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Binding Affinity Landscapes Constrain The Evolution Of Broadly Neutralizing Anti-influenza Antibodies

Angela M Phillips, Katherine R Lawrence, Alief Moulana, Thomas Dupic, Jeffrey Chang, Milo S Johnson, Ivana Cvijovic, Thierry Mora, Aleksandra M Walczak, Michael M Desai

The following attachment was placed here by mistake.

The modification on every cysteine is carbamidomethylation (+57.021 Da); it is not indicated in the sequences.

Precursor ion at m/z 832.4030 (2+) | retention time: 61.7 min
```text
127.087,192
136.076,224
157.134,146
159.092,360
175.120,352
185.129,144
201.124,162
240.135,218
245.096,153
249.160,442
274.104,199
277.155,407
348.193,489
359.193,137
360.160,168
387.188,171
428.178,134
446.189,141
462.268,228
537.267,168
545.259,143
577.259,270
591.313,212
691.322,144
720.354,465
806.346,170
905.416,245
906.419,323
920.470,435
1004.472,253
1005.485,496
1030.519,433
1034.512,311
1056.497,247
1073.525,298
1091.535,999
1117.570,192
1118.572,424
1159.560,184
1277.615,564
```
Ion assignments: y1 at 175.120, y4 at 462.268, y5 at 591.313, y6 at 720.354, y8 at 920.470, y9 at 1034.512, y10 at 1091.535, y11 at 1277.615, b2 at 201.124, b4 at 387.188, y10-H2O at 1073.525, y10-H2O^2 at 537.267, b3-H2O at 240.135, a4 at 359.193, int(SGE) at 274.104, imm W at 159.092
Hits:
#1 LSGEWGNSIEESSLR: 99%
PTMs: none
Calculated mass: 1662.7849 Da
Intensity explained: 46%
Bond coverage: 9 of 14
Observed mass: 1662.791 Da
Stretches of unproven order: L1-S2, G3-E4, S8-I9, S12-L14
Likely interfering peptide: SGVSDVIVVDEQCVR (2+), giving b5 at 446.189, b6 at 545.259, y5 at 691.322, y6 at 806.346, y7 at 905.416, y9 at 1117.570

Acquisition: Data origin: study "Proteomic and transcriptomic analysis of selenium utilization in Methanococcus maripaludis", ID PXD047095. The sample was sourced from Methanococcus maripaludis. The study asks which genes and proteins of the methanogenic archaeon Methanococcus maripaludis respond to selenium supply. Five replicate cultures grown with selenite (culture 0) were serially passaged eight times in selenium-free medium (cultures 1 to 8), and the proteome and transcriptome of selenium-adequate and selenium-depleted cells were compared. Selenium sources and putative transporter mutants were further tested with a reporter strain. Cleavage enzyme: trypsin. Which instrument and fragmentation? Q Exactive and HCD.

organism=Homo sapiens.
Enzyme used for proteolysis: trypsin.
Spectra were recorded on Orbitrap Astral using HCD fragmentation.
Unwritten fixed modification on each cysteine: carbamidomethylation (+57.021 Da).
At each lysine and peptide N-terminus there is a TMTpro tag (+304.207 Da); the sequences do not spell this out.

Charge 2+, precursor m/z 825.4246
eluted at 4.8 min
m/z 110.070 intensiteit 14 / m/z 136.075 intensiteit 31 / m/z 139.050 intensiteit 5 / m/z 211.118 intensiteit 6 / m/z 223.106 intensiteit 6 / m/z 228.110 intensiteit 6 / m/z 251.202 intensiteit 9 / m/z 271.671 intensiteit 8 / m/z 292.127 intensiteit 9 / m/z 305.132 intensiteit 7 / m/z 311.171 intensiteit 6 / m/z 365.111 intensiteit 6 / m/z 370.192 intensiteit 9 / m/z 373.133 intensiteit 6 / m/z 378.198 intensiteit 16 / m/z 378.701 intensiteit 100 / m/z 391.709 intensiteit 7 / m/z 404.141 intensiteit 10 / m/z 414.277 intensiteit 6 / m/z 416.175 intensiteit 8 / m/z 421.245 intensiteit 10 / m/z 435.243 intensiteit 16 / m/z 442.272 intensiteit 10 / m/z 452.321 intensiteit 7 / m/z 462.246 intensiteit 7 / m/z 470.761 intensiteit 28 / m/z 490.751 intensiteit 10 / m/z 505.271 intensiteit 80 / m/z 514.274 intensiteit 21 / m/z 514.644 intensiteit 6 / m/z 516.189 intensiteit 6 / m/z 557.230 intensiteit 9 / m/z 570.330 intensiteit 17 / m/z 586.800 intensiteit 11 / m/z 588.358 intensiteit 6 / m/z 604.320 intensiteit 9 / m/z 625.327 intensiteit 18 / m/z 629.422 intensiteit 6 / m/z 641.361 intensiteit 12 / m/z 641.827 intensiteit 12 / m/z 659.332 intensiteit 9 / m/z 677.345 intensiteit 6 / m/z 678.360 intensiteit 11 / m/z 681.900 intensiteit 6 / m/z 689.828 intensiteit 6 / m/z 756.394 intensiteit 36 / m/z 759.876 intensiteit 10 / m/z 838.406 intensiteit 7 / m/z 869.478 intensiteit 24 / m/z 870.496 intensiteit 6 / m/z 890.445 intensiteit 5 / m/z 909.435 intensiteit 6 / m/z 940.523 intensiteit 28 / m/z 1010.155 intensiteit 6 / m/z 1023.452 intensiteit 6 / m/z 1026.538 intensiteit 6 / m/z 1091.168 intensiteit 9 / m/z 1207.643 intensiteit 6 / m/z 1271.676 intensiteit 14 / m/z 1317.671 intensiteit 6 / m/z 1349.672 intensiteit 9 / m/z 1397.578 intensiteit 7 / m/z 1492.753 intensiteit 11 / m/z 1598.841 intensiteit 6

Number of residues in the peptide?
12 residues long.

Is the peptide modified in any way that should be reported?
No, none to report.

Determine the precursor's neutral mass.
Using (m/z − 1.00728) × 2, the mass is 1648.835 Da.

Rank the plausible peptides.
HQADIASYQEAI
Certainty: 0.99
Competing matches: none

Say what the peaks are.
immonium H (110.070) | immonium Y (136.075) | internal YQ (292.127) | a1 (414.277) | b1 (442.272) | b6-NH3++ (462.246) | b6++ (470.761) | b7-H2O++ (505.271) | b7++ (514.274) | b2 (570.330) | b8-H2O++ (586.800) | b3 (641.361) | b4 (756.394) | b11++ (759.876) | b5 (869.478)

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Over the past two decades, several broadly neutralizing antibodies (bnAbs) that confer protection against diverse influenza strains have been isolated. Structural and biochemical characterization of these bnAbs has provided molecular insight into how they bind distinct antigens. However, our understanding of the evolutionary pathways leading to bnAbs, and thus how best to elicit them, remains limited. Here, we measure equilibrium dissociation constants of combinatorially complete mutational libraries for two naturally isolated influenza bnAbs (CR9114, 16 heavy-chain mutations; CR6261, 11 heavy-chain mutations), reconstructing all possible evolutionary intermediates back to the unmutated germline sequences. We find that these two libraries exhibit strikingly different patterns of breadth: while many variants of CR6261 display moderate affinity to diverse antigens, those of CR9114 display appreciable affinity only in specific, nested combinations. By examining the extensive pairwise and higher order epistasis between mutations, we find key sites with strong synergistic interactions that are highly similar across antigens for CR6261 and different for CR9114. Together, these features of the binding affinity landscapes strongly favor sequential acquisition of affinity to diverse antigens for CR9114, while the acquisition of breadth to more similar antigens for CR6261 is less constrained. These results, if generalizable to other bnAbs, may explain the molecular basis for the widespread observation that sequential exposure favors greater breadth, and such mechanistic insight will be essential for predicting and eliciting broadly protective immune responses.